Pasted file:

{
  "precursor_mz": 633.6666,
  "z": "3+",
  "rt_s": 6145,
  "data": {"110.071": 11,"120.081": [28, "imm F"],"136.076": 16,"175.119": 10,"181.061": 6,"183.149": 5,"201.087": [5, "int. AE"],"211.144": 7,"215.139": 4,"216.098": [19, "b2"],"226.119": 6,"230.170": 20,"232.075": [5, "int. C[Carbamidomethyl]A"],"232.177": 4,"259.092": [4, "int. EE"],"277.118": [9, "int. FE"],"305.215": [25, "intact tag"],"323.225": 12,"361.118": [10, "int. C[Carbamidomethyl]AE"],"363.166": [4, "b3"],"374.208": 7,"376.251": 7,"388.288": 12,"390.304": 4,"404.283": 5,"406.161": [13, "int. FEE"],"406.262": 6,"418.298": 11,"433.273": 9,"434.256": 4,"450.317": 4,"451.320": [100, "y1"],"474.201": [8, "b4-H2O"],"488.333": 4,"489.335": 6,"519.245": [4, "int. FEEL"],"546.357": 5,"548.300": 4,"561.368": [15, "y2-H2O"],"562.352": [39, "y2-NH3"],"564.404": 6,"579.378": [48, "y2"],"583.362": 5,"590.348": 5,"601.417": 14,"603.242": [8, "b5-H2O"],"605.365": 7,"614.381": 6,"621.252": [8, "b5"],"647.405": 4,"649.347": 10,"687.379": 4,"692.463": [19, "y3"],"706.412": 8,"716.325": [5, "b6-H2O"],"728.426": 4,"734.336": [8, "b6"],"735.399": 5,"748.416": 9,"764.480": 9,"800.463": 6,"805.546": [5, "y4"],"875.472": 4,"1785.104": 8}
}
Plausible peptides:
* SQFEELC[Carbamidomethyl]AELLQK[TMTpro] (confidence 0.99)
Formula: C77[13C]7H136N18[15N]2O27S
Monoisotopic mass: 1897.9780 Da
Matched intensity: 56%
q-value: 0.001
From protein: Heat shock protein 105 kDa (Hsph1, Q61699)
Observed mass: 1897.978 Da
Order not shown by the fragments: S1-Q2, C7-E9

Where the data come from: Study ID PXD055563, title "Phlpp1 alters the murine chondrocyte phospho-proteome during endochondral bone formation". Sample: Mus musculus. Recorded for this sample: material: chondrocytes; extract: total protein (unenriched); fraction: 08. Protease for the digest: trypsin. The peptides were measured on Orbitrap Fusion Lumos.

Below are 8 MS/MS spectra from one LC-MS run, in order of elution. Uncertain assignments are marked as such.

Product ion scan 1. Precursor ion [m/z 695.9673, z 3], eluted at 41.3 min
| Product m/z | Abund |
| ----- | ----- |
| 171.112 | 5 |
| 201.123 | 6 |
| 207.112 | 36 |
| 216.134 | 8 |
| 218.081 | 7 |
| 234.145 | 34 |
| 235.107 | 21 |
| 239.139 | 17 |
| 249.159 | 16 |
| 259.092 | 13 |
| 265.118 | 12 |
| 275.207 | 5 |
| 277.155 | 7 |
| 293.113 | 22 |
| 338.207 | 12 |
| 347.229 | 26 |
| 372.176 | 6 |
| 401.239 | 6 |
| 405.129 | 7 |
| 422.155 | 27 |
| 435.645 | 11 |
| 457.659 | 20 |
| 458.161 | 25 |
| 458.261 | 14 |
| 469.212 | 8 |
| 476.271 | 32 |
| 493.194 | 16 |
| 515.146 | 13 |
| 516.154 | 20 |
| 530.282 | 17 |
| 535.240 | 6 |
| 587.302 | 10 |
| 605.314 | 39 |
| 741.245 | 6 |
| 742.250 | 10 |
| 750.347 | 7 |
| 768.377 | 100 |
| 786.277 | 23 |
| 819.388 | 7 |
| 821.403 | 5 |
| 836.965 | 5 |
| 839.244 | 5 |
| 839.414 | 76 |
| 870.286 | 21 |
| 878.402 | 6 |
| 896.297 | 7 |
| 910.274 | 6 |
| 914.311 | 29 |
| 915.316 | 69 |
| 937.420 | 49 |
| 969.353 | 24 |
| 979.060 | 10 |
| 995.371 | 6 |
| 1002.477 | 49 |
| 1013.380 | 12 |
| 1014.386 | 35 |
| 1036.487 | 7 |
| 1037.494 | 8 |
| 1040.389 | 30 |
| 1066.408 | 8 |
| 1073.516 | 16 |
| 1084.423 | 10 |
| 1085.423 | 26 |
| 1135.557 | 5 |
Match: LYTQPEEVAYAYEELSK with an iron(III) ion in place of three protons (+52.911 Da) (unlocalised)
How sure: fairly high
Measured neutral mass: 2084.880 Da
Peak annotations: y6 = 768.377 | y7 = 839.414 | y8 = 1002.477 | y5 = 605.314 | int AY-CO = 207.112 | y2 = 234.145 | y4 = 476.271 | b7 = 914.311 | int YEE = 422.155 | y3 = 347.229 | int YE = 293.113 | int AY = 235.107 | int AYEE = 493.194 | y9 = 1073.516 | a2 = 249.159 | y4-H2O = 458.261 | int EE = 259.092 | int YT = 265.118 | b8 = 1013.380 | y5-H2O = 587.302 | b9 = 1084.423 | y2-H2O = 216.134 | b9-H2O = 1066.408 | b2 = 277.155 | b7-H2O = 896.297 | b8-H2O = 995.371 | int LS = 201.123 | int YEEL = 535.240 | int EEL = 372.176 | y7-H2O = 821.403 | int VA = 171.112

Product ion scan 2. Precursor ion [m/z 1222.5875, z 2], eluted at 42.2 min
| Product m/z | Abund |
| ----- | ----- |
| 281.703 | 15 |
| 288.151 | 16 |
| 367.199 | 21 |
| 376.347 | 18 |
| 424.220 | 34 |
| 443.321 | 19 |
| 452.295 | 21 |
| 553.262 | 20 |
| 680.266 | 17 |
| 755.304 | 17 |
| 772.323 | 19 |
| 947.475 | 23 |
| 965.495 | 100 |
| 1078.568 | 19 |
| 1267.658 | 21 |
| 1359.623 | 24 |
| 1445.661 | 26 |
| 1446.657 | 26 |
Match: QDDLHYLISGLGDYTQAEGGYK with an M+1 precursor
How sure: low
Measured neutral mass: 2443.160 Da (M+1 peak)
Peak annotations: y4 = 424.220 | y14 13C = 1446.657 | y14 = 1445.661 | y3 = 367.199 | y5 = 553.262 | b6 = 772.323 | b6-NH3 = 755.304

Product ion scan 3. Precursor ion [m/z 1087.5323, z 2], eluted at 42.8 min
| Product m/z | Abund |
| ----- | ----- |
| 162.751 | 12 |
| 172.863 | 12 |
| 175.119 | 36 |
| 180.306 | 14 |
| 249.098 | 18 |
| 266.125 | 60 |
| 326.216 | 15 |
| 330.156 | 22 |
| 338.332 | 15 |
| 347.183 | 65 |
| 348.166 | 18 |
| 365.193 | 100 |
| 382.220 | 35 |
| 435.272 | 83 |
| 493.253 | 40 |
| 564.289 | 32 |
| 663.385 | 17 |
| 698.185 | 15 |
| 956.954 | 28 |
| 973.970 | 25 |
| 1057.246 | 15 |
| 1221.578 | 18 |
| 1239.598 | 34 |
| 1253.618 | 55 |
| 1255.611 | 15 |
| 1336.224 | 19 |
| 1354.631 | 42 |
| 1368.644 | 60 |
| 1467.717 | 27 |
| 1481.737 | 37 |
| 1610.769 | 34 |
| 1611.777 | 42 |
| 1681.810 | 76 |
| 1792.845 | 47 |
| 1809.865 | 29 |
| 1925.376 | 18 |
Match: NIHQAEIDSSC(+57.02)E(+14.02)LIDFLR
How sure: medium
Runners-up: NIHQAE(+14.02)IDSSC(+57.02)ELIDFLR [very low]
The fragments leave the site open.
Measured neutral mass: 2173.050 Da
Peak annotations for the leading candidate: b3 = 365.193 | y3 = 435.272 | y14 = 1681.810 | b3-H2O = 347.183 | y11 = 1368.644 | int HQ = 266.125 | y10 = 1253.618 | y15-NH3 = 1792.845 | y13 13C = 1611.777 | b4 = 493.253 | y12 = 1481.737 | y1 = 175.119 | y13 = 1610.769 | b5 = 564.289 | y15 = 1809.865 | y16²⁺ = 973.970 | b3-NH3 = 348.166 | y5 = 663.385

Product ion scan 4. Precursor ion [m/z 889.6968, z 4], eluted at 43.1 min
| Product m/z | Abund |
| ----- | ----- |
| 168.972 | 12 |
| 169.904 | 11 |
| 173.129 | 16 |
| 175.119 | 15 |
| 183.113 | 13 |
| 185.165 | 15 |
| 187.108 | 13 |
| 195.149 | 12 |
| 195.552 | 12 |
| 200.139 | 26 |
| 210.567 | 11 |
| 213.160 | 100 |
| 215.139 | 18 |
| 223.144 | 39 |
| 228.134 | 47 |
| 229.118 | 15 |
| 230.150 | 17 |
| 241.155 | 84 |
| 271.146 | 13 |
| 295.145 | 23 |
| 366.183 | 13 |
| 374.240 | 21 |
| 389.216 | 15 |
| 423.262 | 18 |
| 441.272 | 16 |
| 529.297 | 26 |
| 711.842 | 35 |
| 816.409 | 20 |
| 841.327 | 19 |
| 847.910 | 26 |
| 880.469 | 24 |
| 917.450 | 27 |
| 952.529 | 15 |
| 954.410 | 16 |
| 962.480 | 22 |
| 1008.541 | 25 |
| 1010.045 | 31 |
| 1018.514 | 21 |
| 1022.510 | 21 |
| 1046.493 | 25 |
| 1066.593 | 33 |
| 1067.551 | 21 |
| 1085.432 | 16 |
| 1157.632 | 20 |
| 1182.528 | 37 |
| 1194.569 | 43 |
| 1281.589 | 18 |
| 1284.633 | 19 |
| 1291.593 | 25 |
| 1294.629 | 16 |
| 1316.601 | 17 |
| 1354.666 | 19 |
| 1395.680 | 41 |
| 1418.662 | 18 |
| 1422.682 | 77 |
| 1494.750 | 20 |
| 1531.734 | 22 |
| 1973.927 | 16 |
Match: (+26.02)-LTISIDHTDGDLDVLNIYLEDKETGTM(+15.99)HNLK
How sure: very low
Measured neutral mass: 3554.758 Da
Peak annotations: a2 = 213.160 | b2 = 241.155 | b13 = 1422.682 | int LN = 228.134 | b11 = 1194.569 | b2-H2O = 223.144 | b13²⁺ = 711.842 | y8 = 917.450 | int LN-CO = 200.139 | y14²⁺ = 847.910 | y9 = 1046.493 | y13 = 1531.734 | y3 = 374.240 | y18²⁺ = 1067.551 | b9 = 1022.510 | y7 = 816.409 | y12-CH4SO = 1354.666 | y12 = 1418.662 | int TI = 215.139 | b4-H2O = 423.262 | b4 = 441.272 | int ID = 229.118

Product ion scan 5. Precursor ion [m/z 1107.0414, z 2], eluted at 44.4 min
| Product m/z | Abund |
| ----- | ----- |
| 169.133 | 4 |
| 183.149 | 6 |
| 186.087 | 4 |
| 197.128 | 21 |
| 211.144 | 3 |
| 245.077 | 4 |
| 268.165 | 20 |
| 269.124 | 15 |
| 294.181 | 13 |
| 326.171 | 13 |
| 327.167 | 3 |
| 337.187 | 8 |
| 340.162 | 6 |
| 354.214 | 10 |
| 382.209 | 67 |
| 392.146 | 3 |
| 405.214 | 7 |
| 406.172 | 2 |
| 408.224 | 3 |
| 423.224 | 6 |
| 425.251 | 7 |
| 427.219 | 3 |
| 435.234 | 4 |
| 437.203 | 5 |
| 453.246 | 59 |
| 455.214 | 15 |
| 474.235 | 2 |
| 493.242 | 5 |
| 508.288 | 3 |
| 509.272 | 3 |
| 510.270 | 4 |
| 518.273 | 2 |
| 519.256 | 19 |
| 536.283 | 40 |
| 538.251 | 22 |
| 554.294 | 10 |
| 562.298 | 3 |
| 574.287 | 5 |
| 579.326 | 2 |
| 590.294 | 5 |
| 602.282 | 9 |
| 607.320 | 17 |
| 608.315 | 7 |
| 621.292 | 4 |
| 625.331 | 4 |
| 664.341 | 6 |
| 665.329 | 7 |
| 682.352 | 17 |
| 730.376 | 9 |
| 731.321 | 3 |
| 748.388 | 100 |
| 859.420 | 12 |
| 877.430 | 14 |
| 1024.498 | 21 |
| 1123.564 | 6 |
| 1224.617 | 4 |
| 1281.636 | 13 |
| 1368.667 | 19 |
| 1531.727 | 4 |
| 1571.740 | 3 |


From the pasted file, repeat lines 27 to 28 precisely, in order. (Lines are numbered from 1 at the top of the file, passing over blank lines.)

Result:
| 235.107 | 21 |
| 239.139 | 17 |